The villagers, who were fleeing fighting between the Myanmar National Democratic Alliance Army and the Tatmadaw, sheltered in churches and monasteries, while host community members donated food, basic items and funds, and nurses from a church provided voluntary health care services.

“Host community members are donating … in unity with IDPs [internally displaced people], without regard to their race or religion,” said the response committee’s coordinator.

Myanmar people have become adept at transferring cash into the country despite the Government barriers and monitoring of the internet. The humanitarian community is urging governments to accept the informal process and provide agencies with cash to avert the multi-pronged crisis.

A small Sydney-based charity supporting development projects in Myanmar, which also cannot be named for security reasons, says it is still able to assist its local partners.

“Our biggest challenge has been our inability to meet the rising need for financial assistance,” its national administrator says.

“One of our partners runs an early education and nutrition program in one of Yangon’s poorest communities. Sadly, the education program has not been able to operate since March 2020 and our partner has had to pivot to providing food and other essential items to the families of the children as well as others in the community.

“We have had to examine the added risks faced by our partner’s staff in being arrested for delivering aid when they are not one of DFAT’s recognised Big 6 INGOs.

“Getting funds into Myanmar was initially a challenge for us when our foreign exchange service ceased. In recent months, we have been able to use Western Union to transfer small amounts, and on one occasion a trusted hundi contact.” Hundi is a system in which funds paid to an agent outside the country are paid out by a corresponding agent inside the country, to move money across borders.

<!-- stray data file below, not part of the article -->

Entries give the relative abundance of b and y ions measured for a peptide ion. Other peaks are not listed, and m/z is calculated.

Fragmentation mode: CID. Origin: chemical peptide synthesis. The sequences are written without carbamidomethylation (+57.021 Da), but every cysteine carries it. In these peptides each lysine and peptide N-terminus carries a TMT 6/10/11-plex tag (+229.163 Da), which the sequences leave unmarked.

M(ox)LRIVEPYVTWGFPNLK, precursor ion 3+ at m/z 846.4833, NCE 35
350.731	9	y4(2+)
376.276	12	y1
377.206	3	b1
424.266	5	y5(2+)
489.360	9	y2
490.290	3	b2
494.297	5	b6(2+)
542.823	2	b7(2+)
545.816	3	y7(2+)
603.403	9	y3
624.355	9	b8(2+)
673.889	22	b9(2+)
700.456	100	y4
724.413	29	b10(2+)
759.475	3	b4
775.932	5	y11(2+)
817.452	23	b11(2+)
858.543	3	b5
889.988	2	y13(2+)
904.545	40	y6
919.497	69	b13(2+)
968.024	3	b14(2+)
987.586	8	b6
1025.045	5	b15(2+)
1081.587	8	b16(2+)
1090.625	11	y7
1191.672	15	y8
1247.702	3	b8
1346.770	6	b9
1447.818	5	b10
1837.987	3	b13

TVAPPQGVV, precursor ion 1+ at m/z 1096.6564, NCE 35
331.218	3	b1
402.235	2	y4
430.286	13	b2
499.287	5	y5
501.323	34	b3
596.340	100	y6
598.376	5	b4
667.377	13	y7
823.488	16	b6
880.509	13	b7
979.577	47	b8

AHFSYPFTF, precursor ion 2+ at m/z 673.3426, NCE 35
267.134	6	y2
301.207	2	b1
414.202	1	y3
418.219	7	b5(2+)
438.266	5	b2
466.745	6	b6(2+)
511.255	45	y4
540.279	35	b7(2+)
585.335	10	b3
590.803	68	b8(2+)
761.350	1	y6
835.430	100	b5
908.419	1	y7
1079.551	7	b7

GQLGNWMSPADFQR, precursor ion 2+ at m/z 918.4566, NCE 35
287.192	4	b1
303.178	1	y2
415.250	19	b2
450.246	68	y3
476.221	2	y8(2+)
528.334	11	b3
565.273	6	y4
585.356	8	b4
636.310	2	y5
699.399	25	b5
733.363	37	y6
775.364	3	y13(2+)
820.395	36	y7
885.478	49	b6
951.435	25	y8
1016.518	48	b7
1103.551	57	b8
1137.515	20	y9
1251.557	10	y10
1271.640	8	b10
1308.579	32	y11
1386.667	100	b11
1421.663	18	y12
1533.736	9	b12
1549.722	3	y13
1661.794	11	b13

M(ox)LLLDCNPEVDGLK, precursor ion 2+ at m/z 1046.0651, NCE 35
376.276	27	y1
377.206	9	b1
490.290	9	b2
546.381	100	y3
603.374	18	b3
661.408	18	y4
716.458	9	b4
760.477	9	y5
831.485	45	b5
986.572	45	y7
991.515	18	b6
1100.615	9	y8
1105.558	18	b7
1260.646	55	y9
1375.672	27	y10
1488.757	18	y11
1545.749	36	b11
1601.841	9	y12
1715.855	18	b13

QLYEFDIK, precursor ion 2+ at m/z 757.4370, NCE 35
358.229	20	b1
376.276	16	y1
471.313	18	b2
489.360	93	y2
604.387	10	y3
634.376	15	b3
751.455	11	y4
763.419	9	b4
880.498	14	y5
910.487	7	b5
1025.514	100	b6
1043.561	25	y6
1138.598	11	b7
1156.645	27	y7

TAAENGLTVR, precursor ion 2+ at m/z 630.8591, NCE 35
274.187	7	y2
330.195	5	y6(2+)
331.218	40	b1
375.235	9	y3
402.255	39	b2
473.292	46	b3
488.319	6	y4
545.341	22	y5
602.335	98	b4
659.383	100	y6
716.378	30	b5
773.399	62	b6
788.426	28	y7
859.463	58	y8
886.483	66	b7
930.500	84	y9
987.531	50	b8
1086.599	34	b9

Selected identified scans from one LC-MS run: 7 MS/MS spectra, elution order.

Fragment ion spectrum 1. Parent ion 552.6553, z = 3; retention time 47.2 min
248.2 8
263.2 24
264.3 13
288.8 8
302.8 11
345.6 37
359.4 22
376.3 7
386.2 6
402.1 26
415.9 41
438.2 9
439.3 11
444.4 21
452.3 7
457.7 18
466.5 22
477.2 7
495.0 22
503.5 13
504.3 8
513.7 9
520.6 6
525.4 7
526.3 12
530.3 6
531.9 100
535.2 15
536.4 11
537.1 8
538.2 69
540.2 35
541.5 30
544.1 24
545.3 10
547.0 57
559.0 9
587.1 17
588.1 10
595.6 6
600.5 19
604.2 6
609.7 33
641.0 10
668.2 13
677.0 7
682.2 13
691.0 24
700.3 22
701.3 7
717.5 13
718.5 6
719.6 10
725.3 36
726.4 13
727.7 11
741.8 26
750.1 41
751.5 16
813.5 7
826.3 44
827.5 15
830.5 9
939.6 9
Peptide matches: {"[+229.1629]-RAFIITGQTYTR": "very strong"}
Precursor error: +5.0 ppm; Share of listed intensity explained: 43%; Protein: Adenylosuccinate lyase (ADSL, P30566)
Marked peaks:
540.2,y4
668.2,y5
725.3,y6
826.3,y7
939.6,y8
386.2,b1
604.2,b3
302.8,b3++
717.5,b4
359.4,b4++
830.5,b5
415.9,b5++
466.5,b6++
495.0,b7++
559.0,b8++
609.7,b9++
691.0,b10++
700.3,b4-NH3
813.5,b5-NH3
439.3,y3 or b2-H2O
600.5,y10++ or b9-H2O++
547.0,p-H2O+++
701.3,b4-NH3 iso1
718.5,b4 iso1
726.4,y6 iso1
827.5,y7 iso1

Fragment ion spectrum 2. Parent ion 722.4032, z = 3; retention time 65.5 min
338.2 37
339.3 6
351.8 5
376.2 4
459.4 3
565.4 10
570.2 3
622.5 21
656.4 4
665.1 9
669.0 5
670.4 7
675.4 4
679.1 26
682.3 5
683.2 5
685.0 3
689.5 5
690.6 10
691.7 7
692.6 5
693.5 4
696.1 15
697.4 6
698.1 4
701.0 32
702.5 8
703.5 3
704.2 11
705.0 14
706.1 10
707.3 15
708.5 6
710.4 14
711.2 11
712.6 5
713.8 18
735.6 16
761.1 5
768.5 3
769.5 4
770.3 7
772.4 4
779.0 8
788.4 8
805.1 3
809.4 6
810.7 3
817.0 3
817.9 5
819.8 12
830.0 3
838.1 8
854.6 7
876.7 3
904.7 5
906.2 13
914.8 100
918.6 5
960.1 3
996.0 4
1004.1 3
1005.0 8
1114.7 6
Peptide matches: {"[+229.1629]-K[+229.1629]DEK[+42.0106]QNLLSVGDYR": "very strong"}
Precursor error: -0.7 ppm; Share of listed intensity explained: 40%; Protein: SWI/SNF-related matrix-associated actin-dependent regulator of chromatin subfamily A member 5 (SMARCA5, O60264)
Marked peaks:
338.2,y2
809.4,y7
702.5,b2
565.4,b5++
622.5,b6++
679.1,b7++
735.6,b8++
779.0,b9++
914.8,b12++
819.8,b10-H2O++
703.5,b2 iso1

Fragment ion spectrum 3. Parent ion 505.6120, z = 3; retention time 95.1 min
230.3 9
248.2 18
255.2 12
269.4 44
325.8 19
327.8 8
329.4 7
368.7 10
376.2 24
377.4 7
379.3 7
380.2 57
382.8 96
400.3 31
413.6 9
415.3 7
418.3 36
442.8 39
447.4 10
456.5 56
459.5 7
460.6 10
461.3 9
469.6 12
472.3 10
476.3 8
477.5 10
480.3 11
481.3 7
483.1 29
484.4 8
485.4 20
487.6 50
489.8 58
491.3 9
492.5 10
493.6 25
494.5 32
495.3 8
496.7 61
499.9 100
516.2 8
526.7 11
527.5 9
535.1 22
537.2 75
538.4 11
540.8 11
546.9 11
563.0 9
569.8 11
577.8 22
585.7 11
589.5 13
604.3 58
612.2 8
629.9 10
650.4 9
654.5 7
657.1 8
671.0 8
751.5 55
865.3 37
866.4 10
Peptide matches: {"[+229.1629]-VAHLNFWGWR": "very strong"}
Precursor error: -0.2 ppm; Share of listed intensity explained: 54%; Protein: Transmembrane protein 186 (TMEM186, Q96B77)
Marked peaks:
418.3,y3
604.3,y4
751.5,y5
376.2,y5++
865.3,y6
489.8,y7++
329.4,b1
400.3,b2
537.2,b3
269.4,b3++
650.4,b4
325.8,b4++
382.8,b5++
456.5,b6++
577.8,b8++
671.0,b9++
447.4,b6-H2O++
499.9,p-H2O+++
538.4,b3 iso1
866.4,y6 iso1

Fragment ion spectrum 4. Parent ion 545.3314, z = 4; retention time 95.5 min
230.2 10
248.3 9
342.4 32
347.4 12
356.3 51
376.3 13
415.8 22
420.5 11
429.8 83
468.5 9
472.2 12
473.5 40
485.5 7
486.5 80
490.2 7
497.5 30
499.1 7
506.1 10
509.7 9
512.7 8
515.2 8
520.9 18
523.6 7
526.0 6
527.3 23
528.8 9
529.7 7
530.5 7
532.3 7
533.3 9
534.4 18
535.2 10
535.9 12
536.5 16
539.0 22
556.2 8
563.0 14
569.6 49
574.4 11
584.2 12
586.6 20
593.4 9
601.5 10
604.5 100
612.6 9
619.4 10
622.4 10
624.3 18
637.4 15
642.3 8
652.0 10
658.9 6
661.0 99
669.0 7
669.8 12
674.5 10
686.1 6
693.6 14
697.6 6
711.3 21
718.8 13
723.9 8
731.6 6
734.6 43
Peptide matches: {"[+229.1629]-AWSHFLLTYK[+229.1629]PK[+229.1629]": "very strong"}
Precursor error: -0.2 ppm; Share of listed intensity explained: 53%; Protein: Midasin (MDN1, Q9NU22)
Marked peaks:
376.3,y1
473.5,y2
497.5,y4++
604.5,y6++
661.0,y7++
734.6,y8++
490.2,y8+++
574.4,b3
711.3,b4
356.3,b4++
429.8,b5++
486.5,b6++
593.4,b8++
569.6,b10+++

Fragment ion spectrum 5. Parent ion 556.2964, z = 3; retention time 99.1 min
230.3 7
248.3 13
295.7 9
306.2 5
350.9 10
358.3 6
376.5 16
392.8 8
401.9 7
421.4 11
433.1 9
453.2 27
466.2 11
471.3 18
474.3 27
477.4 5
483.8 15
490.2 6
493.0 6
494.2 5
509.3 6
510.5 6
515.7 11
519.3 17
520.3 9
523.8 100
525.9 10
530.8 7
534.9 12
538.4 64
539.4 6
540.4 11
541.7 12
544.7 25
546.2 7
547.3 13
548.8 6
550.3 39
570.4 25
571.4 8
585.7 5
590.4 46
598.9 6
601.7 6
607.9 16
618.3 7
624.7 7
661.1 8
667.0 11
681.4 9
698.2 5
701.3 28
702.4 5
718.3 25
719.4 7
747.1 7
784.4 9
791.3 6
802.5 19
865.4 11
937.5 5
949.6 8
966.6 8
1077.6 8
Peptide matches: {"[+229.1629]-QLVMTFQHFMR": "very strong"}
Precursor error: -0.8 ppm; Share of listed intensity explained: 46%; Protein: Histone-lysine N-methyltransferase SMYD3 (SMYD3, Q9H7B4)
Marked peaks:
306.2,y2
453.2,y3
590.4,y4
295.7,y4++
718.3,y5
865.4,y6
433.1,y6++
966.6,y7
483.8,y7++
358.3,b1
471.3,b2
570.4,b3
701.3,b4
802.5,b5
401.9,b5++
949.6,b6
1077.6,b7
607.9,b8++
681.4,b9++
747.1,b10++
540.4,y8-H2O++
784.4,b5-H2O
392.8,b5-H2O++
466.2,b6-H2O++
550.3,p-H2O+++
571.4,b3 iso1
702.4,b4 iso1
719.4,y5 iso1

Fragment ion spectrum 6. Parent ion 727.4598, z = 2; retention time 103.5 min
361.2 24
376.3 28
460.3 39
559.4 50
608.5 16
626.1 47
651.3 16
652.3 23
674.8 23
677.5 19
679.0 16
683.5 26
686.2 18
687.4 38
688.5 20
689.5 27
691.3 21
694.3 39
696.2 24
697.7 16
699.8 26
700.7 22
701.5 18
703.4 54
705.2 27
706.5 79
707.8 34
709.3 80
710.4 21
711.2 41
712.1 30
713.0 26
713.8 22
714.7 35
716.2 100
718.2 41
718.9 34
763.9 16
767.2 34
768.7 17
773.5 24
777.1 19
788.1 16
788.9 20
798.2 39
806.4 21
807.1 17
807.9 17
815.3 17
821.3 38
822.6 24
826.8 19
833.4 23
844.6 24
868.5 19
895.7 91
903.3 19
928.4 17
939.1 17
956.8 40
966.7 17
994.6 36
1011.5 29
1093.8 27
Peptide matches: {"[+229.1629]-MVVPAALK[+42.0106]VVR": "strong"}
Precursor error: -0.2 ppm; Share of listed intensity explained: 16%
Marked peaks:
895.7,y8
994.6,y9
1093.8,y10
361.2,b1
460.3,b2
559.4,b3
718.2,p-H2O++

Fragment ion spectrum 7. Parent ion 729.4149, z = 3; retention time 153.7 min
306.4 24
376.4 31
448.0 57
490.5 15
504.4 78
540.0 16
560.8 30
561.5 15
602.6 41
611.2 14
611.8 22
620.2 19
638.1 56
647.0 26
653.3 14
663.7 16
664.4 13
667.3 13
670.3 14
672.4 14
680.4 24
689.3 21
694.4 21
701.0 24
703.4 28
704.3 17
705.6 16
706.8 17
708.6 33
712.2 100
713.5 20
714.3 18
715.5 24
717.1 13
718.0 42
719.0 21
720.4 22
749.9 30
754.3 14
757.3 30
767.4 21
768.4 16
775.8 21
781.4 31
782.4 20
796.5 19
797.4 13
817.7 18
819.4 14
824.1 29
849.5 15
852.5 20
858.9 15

“These decisions were not made lightly by our board, knowing that we could possibly be crossing the line held by DFAT on financial controls. However, it was felt that the need was great and called for extraordinary measures.

“As a small Australian charity working with small local partners on the ground in Myanmar, we believe that we have the flexibility and local knowledge to make a significant impact if we had more support and encouragement from the Australian government.”

Slow demise by just four cuts

One of the guests at the online workshop was Professor Marie Lall of the UCL Institute of Education in London. She says: “The survival of a strong civil society is critical at this time as they will step up to meet the needs of society in health, education and the social sector.”

John Lui reported for Frontier the regime “is squeezing the life out of civic space”.

Al Jazeera has reported Tatmadaw is resorting to a program run in the 1960s called “The four cuts”.

Naw Htoo Htoo, program director of the Karen Human Rights Group, told Al Jazeera the Tatmadaw’s patterns of violence since the coup mark the revitalisation of the strategy.

“The Tatmadaw doesn’t use the words ‘four cuts’ any more, but the strategy is definitely the same as the four cuts that they used on ethnic people for over 70 years,” said Naw Htoo Htoo.

This includes restricting access to food, funds, intelligence and recruits, and seeks to starve the support base of armed resistance and turn civilians against resistance groups.

As of August 31, at least 101 members of CSOs were in detention and five had been sentenced to at least two years in prison, said the Assistance Association for Political Prisoners.

Lui reported the AAPP itself has been threatened by the Tatmadaw, which promised “severe actions” against the organisation in April for documenting regime abuses since February 1. “The threat forced the AAPP to close its Yangon office and send its staff and volunteers into hiding.”

Financial breakdown amid junta persecution

An unpublished national survey of 68 CSOs that was conducted in May by two CSOs that asked not to be identified and seen by Frontier, found that 69 per cent had their operations adversely affected, of which 32 per cent have had to work in a reduced capacity, 21 per cent had closed and 16 per cent had suspended their activities.

The survey not only highlighted challenges facing CSOs due to the breakdown of the financial system and junta persecution but also showed the inability of foreign donors, United Nations agencies and INGOs to adapt quickly to the needs of CSOs in the post-coup context.